Opinion: Commentary: My Voting Vigil

Opinion: Commentary: My Voting Vigil


Mohammad Ali Salih at the intersection of Old Keene Mill and Lee Chapel Roads, in Burke.

Starting the first of the month, my occasional lonely voting vigil, that started on the Fourth of July, became daily, until, hopefully, the election day. I stand alone, hoisting over my head a large banner (4x2 feet) that said, on both sides, just two words: “PLEASE, VOTE.”

I stand at the intersection of Old Keene Mill and Lee Chapel Roads, in Burke, not far from our house for 40 years.

In 1980, when we bought the house, Burke was partly rural: there was a farmer who had cows and was selling fresh milk, and another who sold strawberries by leaving them on the side of the road, so people picked them, and left the money in a box.

Today, Burke is part of the nationwide electoral suburban middle ground between the more liberal cities and the more conservative rural regions.

A 2018 Pew Research Center’s study showed that, in the year before, the national urban Democratic Party’s affiliations and leanings were 62 percent, and those of the Republican Party were 54 percent. In the suburbs, the Democratic Party’s were 47 percent, and the Republican Party’s 45 percent.

And while a Pew phone survey showed that Democrats and leaning Democrats outnumber Republicans and leaning Republicans by about 7 percentage points, the latter group out-numbered the earlier in both voter registration and likely voters.

When my two daughters were helping me to make the sign, one of them asked whether I was actually encouraging more Republicans, than Democrats, to vote.

I replied that what concerned me was the overall low level of voting in the US. And particularly when compared to some other democracies.

The US Census Bureau said that, in the 2016 presidential election, 61 percent of the voting age population voted.

A Brookings Institute report said 50 percent of those between 18-29 voted in that election.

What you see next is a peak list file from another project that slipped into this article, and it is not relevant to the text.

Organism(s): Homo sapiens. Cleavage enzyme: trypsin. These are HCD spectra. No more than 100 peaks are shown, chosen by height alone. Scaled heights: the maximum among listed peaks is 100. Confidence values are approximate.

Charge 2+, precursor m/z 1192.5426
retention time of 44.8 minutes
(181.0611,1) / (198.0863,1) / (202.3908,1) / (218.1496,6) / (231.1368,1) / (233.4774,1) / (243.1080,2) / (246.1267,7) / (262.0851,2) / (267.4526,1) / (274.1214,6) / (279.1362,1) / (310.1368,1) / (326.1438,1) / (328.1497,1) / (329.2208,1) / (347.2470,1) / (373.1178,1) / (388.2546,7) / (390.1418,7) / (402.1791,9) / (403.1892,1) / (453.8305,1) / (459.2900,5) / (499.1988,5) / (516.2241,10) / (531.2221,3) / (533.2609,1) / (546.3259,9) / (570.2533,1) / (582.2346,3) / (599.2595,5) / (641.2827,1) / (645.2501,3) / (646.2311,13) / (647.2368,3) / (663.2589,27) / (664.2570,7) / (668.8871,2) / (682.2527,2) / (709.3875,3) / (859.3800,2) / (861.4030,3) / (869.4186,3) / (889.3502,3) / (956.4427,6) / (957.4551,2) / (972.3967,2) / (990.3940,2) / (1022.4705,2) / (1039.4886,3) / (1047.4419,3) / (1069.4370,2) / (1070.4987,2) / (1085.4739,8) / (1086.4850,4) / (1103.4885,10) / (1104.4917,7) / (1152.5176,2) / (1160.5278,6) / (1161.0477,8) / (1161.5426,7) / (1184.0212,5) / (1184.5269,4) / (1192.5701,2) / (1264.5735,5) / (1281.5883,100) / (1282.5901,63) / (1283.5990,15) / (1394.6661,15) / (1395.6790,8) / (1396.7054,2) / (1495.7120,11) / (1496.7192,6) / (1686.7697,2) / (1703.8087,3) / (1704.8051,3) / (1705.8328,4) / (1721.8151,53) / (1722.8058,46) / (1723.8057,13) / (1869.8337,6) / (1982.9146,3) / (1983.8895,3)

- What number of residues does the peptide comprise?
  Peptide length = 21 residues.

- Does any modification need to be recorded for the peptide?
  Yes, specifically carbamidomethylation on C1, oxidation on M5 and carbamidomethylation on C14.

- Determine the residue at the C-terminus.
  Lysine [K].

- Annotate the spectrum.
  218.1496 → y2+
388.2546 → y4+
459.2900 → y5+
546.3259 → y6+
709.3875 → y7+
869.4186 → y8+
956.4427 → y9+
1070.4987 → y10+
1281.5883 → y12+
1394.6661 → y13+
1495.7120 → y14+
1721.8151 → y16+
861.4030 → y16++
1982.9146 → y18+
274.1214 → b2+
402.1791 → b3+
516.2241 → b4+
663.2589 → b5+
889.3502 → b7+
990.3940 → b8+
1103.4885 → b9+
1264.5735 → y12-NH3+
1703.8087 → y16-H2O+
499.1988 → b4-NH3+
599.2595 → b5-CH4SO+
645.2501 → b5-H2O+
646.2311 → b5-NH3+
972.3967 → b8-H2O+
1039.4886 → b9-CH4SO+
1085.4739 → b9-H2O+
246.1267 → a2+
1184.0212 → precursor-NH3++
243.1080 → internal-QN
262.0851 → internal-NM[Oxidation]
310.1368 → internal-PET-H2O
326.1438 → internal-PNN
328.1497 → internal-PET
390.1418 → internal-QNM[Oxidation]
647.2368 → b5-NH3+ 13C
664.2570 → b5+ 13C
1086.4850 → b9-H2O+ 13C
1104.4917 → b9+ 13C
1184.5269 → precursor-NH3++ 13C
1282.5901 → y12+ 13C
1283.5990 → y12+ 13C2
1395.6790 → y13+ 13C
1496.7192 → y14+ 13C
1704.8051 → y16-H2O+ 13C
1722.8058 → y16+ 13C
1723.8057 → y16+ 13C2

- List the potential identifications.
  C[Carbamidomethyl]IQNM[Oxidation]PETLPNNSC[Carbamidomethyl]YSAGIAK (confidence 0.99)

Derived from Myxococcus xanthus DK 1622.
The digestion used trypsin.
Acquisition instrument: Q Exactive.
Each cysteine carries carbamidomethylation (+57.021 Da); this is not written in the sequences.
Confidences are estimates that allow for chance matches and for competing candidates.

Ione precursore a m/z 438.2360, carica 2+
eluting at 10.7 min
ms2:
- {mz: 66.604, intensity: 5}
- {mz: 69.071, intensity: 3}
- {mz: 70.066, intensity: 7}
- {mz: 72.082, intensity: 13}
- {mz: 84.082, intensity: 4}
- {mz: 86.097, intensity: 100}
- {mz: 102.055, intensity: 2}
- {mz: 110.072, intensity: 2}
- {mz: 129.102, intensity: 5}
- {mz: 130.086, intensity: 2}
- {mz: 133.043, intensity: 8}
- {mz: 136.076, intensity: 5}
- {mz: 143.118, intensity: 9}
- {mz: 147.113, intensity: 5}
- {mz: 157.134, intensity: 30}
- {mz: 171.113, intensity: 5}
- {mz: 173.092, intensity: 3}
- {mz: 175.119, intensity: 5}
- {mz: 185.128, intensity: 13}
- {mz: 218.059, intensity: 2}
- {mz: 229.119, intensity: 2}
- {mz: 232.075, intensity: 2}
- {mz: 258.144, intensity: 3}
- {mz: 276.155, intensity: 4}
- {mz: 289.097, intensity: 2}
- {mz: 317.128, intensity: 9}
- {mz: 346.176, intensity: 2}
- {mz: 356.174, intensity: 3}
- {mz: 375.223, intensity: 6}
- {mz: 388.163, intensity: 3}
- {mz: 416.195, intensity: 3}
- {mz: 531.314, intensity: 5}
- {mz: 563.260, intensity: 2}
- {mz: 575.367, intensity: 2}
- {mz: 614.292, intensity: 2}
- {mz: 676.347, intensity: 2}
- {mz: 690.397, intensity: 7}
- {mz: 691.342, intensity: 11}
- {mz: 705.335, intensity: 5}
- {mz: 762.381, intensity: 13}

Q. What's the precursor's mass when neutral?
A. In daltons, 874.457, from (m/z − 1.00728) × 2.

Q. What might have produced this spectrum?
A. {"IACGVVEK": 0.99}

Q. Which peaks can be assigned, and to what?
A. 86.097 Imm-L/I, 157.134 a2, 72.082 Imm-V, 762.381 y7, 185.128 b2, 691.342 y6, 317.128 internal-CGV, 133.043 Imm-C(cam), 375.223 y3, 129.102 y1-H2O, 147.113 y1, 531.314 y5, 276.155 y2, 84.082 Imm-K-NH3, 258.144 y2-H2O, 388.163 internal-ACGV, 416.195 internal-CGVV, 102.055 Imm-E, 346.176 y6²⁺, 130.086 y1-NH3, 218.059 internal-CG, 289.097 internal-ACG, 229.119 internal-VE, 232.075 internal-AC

Since 55 percent of those young men and women voted for Hillary Clinton, as compared to 37 for Donald Trump, the report wondered what would have happened if more young people had voted.

Another report said that only 40 percent of the young voted, and added these general comparisons: 80 percent of the conservative Republicans, 70 percent of the moderate Republicans, 60 percent of the Democrats, and 50 percent of the independents.

All in all, Trump won by only 29 percent of the eligible voters.

Time for compulsory voting?

Worldwide, there are about 22 countries where voting is compulsory, and in 11 of them the law was enforced. The United Nations Universal Declaration of Human Rights described voting as “duties to community.”

I believe that voting (i.e. choosing a country’s leaders) is as important as collecting taxes (i.e. financing a country), if not more important.

A recent report by the International Institute for Democracy and Electoral Assistance (IDEA) in Sweden said “parliamentary” elections turnout, as recent as 2018, was 57 percent in the US.

At the top was Australia, where voting was 92 percent; Belgium, 88 percent; and Denmark 85 percent.

But some Third World countries surpassed Western countries: Antiqua, 90 percent: Bolivia, 88 percent; Burundi, 87 percent; Cuba, 85 percent; and Bangladesh 80 percent.

Steven Mulroy, Law Professor at the University of Memphis, and author of the book, “Rethinking US. Election Law”, wrote last January: “In the past five years, restrictions on voting and voter registration purges have limited the number of Americans eligible to cast ballots.”

He added, “The U.S. is the only major democracy that still allows politicians to draw their own district lines, an often-criticized conflict of interest in which public officials essentially pick their voters, rather than the voters picking their officials.”

In Australia, all the citizens must register to vote. Not voting means a modest fine of about US$14. All voters can cast their ballots by mail, or vote in person before Election Day, and the elections are always on a Saturday, when most people don’t work.

On the Fourth of July, the first day I started my vigil, few cars honked in support, some drivers and passers-by gave me the thumb, few took pictures, and a young woman offered me a drink from the nearby MacDonald’s.

Because of the heat at that time, I didn’t stand many times, but, now, with the cool weather, I think I can do it daily, and also, during the evening rush hour, which, of course because of the Coronavirus, has been not much of a rush. Still, now I get more car honks.

I keep my silence, standing alone, avoiding eye contacts, and avoiding close contacts with other people, as they do the same with me, and everyone has a mask.

I am in a hurry.

I feel that the Coronavirus is approaching me: I am almost 80 years old, have diabetes, high blood pressure, elevated cholesterol, had a recent heart stent surgery, Black, a little overweight, and live in Fairfax County, one of the highest virus-inflicted counties in Virginia.

But, thanks to the vigil; it has become an escape every time I feel bored because, out of fear, I almost confined myself to my house.

Mohammad Ali Salih is a full-time Washington, D.C. correspondent for Arabic publications in the Middle East since 1980,